Largest Bloc Of Wall Street, Main Street Voters Bullish For Week AheadBy Kitco News
Friday July 22, 2016 12:05
(Kitco News) - Wall Street and Main Street have similar views on the direction for gold prices next week, based on the Kitco News gold survey, with the bull camp having the largest bloc of voters although each garnered a little less than 50% of the total.
Nineteen analysts and traders took part in the Wall Street survey. Nine, or 47%, look for gold to rise next week. Seven, or 37%, are bearish, while the remaining three, or 16% are neutral.
Meanwhile, 919 Main Street participants submitted votes in either an online or Twitter survey. A total of 451 respondents, or 49%, said they were bullish for the week ahead, while 338, or 37%, were bearish. The neutral votes totaled 130, or 14%.
Gold’s recent price action appears to be holding back market sentiment. Retail investors normally vote higher; this is the first time the bullish tally has been under 50% since March.
For the trading week now winding down, Wall Street was mixed on expectations for the week now winding down, although the largest camp – 39% -- looked for prices to ease for the second straight week. Sixty-nine percent of Main Street respondents expected a gain this week. As of 11:47 a.m. EDT, Comex August gold was down by $5.10, or 0.4%, for the week to $1,322.30 an ounce.
“Gold is showing amazing resilience,” said Adrian Day, chairman and chief executive officer of Adrian Day Asset Management. “Pretty soon, markets will start focusing on the U.S. election and the likely shift in policies that will be negative for the dollar, i.e., positive for gold. So (gold is) likely to be up next week, but strongly bullish further out.”
“The weak data in the U.K. at the end of the week are going to increase expectations for more stimulus in Europe,” said Phil Flynn, senior market analyst with at Price Futures Group. “That should bring the market higher.”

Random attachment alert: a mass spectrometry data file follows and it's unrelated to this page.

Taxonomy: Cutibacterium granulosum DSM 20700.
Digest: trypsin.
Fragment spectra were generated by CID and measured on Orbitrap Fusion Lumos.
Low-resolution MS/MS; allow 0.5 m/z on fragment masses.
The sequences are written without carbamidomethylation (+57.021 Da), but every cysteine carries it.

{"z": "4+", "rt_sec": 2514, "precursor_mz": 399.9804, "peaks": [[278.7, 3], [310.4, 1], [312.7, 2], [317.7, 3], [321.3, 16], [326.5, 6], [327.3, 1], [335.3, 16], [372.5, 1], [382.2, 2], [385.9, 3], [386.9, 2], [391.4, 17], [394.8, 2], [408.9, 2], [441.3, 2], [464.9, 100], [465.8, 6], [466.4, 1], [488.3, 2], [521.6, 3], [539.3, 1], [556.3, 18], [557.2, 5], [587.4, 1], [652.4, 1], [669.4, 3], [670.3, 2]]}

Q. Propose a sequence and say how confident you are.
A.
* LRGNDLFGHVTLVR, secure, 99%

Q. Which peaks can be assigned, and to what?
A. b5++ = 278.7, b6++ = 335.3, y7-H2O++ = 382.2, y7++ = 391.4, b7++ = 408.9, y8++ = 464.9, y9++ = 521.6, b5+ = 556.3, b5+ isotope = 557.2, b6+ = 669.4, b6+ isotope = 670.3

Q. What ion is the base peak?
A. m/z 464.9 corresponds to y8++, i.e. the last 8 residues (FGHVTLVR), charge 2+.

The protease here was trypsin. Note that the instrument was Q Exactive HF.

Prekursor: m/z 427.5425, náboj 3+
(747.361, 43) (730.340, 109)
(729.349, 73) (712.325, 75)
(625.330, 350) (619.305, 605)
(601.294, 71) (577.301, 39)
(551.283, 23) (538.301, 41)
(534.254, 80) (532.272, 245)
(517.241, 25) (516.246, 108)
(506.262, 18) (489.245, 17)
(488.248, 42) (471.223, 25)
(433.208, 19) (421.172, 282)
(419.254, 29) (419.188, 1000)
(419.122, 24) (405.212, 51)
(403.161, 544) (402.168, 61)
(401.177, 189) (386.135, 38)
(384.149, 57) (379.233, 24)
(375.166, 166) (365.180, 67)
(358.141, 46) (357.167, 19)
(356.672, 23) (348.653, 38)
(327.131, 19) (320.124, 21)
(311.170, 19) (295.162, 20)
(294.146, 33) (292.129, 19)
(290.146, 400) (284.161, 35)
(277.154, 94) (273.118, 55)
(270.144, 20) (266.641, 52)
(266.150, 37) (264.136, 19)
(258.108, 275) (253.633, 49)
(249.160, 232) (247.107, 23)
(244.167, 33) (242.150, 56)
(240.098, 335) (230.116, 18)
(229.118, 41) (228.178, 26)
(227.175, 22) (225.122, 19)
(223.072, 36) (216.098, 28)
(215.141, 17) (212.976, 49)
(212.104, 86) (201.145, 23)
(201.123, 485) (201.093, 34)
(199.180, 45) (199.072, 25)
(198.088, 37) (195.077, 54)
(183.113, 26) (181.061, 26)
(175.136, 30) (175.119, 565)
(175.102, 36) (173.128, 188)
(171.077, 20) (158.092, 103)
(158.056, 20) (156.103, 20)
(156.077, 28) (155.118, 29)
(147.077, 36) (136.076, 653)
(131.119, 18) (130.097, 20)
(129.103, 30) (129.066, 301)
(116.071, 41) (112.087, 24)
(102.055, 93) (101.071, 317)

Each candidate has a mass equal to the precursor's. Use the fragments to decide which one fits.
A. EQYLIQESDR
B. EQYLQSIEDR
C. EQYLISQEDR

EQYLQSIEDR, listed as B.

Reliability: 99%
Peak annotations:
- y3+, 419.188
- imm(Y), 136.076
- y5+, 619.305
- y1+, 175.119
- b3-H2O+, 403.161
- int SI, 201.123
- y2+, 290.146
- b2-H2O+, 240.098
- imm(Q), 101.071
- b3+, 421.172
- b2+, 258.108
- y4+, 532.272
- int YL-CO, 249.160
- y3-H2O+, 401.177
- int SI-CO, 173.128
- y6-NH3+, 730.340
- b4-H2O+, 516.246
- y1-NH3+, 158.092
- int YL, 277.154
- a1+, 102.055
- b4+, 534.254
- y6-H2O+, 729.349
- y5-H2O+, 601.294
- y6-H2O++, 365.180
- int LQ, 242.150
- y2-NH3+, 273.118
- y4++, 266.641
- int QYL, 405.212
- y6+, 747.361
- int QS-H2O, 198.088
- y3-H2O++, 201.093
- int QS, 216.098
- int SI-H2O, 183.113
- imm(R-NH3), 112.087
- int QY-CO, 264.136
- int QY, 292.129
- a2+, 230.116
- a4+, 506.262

Bob Haberkorn, senior commodities broker with RJO Futures, figures gold can gain some ground while equities cool after the latter’s recent hot streak that included runs to record highs in the major indices.
“Equities are getting a little dicey here,” he says of the lofty heights in stocks. “I think that will be supportive of metals next week. The sentiment feels like there is money waiting to go into gold and establish new positions. They want to see how close to $1,300 we can get. Long term overall, there is not a panic that gold is going back to $1,100 or even $1,200 for that matter.”
Ira Epstein, director of the Ira Epstein division of Linn & Associates, also looks for gold to rise, commenting that a correction “looks to have found some support against (the) 18-day moving average of closes.”
Sean Lusk, director of commercial hedging Walsh Trading, looks for gold to move higher, commenting that Federal Reserve officials are not likely to say anything at a policy meeting next week to change their dovish outlook. Meanwhile, the market is entering a period when seasonal gold demand tends to start picking up again, he continued. Further, prices are close to support at a 50% retracement level not below $1,300, where he looks for buying to come back into the market.
“If we achieve that, I would be looking to buy the market,” he said. “We’re seeing some specs taking profits. It’s been a grind to the downside….We’re seeing renewed interest on these bottoms.”
Meanwhile, Adam Button of forexlive.com looks for gold to fall back due to his expectations for the outcome of a Tuesday-Wednesday meeting of the Federal Open Market Committee.
“The Fed will take a more hawkish-than-expected tone at the FOMC and that will boost the dollar and weigh on precious metals,” he said.
Ken Morrison, editor of the newsletter Morrison on the Markets, anticipates a pullback ahead of the FOMC.
“Gold essentially reached my $1,310 target this week but the strengthening dollar and continued stability in global financial markets remain headwinds for gold,” Morrison said. “I expect gold tests the $1,300 support this week prior to the FOMC meeting.”
Darin Newsom, senior analyst with DTN, said gold has “moved into a secondary downtrend as the market prepares for the Fed to signal a rate hike later in the year.” He looks for initial chart support at $1,299, then $1,250.
Editor’s note: Neils Christensen contributed to this story.